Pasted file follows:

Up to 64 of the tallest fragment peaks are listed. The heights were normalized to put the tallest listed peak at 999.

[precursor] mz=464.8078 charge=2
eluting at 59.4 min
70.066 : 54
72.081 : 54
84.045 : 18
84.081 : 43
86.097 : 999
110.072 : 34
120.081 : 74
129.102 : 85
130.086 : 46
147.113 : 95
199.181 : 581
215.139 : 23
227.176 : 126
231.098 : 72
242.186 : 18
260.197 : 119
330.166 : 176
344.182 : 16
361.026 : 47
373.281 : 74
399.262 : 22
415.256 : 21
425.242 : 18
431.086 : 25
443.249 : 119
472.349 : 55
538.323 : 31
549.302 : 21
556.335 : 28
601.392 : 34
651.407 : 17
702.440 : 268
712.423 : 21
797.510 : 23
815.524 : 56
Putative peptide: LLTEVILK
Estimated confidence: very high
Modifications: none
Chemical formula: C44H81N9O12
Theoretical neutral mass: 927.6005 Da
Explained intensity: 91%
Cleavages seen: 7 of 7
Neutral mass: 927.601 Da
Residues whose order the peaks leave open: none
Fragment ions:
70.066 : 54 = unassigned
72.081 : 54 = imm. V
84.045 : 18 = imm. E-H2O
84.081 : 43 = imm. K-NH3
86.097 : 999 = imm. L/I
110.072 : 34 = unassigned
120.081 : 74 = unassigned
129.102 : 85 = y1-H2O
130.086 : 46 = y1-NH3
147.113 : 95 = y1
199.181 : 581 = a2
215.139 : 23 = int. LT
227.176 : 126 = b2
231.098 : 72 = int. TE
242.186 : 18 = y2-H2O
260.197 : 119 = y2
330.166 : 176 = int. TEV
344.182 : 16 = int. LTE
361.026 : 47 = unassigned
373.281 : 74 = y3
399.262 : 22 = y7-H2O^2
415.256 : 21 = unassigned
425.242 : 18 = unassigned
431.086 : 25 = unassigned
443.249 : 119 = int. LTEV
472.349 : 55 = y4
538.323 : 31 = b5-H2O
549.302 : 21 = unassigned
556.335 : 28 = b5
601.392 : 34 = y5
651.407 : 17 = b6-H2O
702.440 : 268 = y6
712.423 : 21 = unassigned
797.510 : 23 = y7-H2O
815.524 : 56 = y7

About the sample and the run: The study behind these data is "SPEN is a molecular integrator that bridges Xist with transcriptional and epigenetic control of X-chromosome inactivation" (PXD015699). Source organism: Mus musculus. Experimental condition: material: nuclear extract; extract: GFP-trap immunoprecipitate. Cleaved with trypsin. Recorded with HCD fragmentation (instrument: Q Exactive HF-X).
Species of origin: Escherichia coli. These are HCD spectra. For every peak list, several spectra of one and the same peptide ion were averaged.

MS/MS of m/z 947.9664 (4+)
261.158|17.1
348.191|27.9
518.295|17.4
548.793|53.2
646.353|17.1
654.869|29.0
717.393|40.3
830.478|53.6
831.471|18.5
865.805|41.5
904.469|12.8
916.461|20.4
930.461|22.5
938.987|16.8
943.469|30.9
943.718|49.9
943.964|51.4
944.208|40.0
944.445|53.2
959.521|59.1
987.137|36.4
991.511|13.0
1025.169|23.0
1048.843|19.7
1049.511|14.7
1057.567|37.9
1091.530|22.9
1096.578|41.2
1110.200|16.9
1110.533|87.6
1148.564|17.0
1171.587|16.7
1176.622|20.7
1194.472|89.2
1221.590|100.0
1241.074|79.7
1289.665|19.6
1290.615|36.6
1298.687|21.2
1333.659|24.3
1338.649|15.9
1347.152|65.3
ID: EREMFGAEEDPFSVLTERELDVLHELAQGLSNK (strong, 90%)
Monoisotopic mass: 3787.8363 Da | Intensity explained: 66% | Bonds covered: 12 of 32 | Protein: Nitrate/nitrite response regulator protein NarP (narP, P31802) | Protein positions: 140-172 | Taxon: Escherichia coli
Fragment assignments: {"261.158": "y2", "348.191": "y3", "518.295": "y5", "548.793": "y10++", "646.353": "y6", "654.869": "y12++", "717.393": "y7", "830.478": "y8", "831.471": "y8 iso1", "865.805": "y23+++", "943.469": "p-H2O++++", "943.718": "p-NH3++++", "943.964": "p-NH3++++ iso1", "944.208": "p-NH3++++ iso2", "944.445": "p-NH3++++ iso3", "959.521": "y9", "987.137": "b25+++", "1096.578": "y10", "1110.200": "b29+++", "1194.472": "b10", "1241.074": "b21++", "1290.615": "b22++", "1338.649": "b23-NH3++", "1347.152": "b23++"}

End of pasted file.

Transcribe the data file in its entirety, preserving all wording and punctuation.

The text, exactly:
Up to 64 of the tallest fragment peaks are listed. The heights were normalized to put the tallest listed peak at 999.

[precursor] mz=464.8078 charge=2
eluting at 59.4 min
70.066 : 54
72.081 : 54
84.045 : 18
84.081 : 43
86.097 : 999
110.072 : 34
120.081 : 74
129.102 : 85
130.086 : 46
147.113 : 95
199.181 : 581
215.139 : 23
227.176 : 126
231.098 : 72
242.186 : 18
260.197 : 119
330.166 : 176
344.182 : 16
361.026 : 47
373.281 : 74
399.262 : 22
415.256 : 21
425.242 : 18
431.086 : 25
443.249 : 119
472.349 : 55
538.323 : 31
549.302 : 21
556.335 : 28
601.392 : 34
651.407 : 17
702.440 : 268
712.423 : 21
797.510 : 23
815.524 : 56
Putative peptide: LLTEVILK
Estimated confidence: very high
Modifications: none
Chemical formula: C44H81N9O12
Theoretical neutral mass: 927.6005 Da
Explained intensity: 91%
Cleavages seen: 7 of 7
Neutral mass: 927.601 Da
Residues whose order the peaks leave open: none
Fragment ions:
70.066 : 54 = unassigned
72.081 : 54 = imm. V
84.045 : 18 = imm. E-H2O
84.081 : 43 = imm. K-NH3
86.097 : 999 = imm. L/I
110.072 : 34 = unassigned
120.081 : 74 = unassigned
129.102 : 85 = y1-H2O
130.086 : 46 = y1-NH3
147.113 : 95 = y1
199.181 : 581 = a2
215.139 : 23 = int. LT
227.176 : 126 = b2
231.098 : 72 = int. TE
242.186 : 18 = y2-H2O
260.197 : 119 = y2
330.166 : 176 = int. TEV
344.182 : 16 = int. LTE
361.026 : 47 = unassigned
373.281 : 74 = y3
399.262 : 22 = y7-H2O^2
415.256 : 21 = unassigned
425.242 : 18 = unassigned
431.086 : 25 = unassigned
443.249 : 119 = int. LTEV
472.349 : 55 = y4
538.323 : 31 = b5-H2O
549.302 : 21 = unassigned
556.335 : 28 = b5
601.392 : 34 = y5
651.407 : 17 = b6-H2O
702.440 : 268 = y6
712.423 : 21 = unassigned
797.510 : 23 = y7-H2O
815.524 : 56 = y7

About the sample and the run: The study behind these data is "SPEN is a molecular integrator that bridges Xist with transcriptional and epigenetic control of X-chromosome inactivation" (PXD015699). Source organism: Mus musculus. Experimental condition: material: nuclear extract; extract: GFP-trap immunoprecipitate. Cleaved with trypsin. Recorded with HCD fragmentation (instrument: Q Exactive HF-X).
Species of origin: Escherichia coli. These are HCD spectra. For every peak list, several spectra of one and the same peptide ion were averaged.

MS/MS of m/z 947.9664 (4+)
261.158|17.1
348.191|27.9
518.295|17.4
548.793|53.2
646.353|17.1
654.869|29.0
717.393|40.3
830.478|53.6
831.471|18.5
865.805|41.5
904.469|12.8
916.461|20.4
930.461|22.5
938.987|16.8
943.469|30.9
943.718|49.9
943.964|51.4
944.208|40.0
944.445|53.2
959.521|59.1
987.137|36.4
991.511|13.0
1025.169|23.0
1048.843|19.7
1049.511|14.7
1057.567|37.9
1091.530|22.9
1096.578|41.2
1110.200|16.9
1110.533|87.6
1148.564|17.0
1171.587|16.7
1176.622|20.7
1194.472|89.2
1221.590|100.0
1241.074|79.7
1289.665|19.6
1290.615|36.6
1298.687|21.2
1333.659|24.3
1338.649|15.9
1347.152|65.3
ID: EREMFGAEEDPFSVLTERELDVLHELAQGLSNK (strong, 90%)
Monoisotopic mass: 3787.8363 Da | Intensity explained: 66% | Bonds covered: 12 of 32 | Protein: Nitrate/nitrite response regulator protein NarP (narP, P31802) | Protein positions: 140-172 | Taxon: Escherichia coli
Fragment assignments: {"261.158": "y2", "348.191": "y3", "518.295": "y5", "548.793": "y10++", "646.353": "y6", "654.869": "y12++", "717.393": "y7", "830.478": "y8", "831.471": "y8 iso1", "865.805": "y23+++", "943.469": "p-H2O++++", "943.718": "p-NH3++++", "943.964": "p-NH3++++ iso1", "944.208": "p-NH3++++ iso2", "944.445": "p-NH3++++ iso3", "959.521": "y9", "987.137": "b25+++", "1096.578": "y10", "1110.200": "b29+++", "1194.472": "b10", "1241.074": "b21++", "1290.615": "b22++", "1338.649": "b23-NH3++", "1347.152": "b23++"}